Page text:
Virgin to use GM fuel cell cars as limos
NEW YORK (Reuters) - Virgin Atlantic Airways will start using General Motors Corp zero- emission fuel cell cars as limousines for VIP passengers in the United States, the latest move by Virgin founder Richard Branson to present his airline as the greenest in the market.
The scheme, unveiled by Branson and GM in New York on Monday, will put three of GM's Chevrolet Equinox hydrogen fuel cell cars into Virgin's limousine fleet in Los Angeles this month, ferrying its first class passengers to and from the airport. Three more are set to be introduced in New York later this year.
"Our mission to be the sustainable airline is clear, both on the ground and in the air," said Branson, introducing the scheme. Last month, Virgin made the first commercial airline flight partly using a biofuel mix made from oils of nuts and coconuts.
Billionaire Branson, whose Virgin Group spans airlines, a rail service, drinks, hotels and leisure, has committed to spending all the profits from his airline and rail business for the next 10 years on combating global warming by cutting carbon emissions.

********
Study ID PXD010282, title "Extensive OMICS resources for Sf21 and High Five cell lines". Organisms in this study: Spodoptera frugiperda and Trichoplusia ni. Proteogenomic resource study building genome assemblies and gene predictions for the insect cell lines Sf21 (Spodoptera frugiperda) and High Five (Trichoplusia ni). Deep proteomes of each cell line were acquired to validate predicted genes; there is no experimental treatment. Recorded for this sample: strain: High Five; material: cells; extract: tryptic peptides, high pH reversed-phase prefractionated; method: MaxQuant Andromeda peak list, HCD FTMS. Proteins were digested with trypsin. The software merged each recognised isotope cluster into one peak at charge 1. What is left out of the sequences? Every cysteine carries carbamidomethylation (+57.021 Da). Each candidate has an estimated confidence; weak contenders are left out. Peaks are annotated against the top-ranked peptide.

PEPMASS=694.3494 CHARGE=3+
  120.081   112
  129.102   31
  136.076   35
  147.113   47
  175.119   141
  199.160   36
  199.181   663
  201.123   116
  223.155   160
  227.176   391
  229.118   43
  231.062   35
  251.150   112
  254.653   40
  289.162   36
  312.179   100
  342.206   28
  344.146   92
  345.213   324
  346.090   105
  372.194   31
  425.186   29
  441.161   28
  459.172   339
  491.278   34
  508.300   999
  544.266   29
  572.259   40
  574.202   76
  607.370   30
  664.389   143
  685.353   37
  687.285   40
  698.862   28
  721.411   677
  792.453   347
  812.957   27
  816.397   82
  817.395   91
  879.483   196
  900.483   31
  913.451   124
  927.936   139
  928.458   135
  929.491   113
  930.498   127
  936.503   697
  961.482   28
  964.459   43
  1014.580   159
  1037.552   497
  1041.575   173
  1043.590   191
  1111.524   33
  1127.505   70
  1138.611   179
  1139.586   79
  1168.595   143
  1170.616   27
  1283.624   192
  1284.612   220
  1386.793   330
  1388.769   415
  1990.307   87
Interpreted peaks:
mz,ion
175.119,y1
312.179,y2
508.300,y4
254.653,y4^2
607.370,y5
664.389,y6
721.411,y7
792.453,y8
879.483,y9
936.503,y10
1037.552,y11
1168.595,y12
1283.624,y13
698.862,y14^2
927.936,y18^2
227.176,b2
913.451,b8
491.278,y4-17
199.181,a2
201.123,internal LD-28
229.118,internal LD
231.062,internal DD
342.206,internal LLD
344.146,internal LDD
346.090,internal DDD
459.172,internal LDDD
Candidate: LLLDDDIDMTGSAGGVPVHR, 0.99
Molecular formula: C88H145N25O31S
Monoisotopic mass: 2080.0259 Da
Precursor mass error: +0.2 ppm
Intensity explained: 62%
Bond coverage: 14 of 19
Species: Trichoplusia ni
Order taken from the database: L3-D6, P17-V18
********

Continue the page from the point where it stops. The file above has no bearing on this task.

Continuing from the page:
GM, the largest U.S. carmaker, has also been inching toward a greener profile with its new electric and fuel cell vehicles, which run on hydrogen and emit only water vapor.
The company is currently testing 100 of its Chevrolet Equinox fuel-cell vehicles around the United States and is looking to get them in showrooms by 2012.
"GM sees this partnership as an important endorsement of our fuel cell and electric vehicle technology," said Larry Burns, GM's vice president of research and development, in New York on Monday.
(Reporting by Bill Rigby; Editing by Andre Grenon)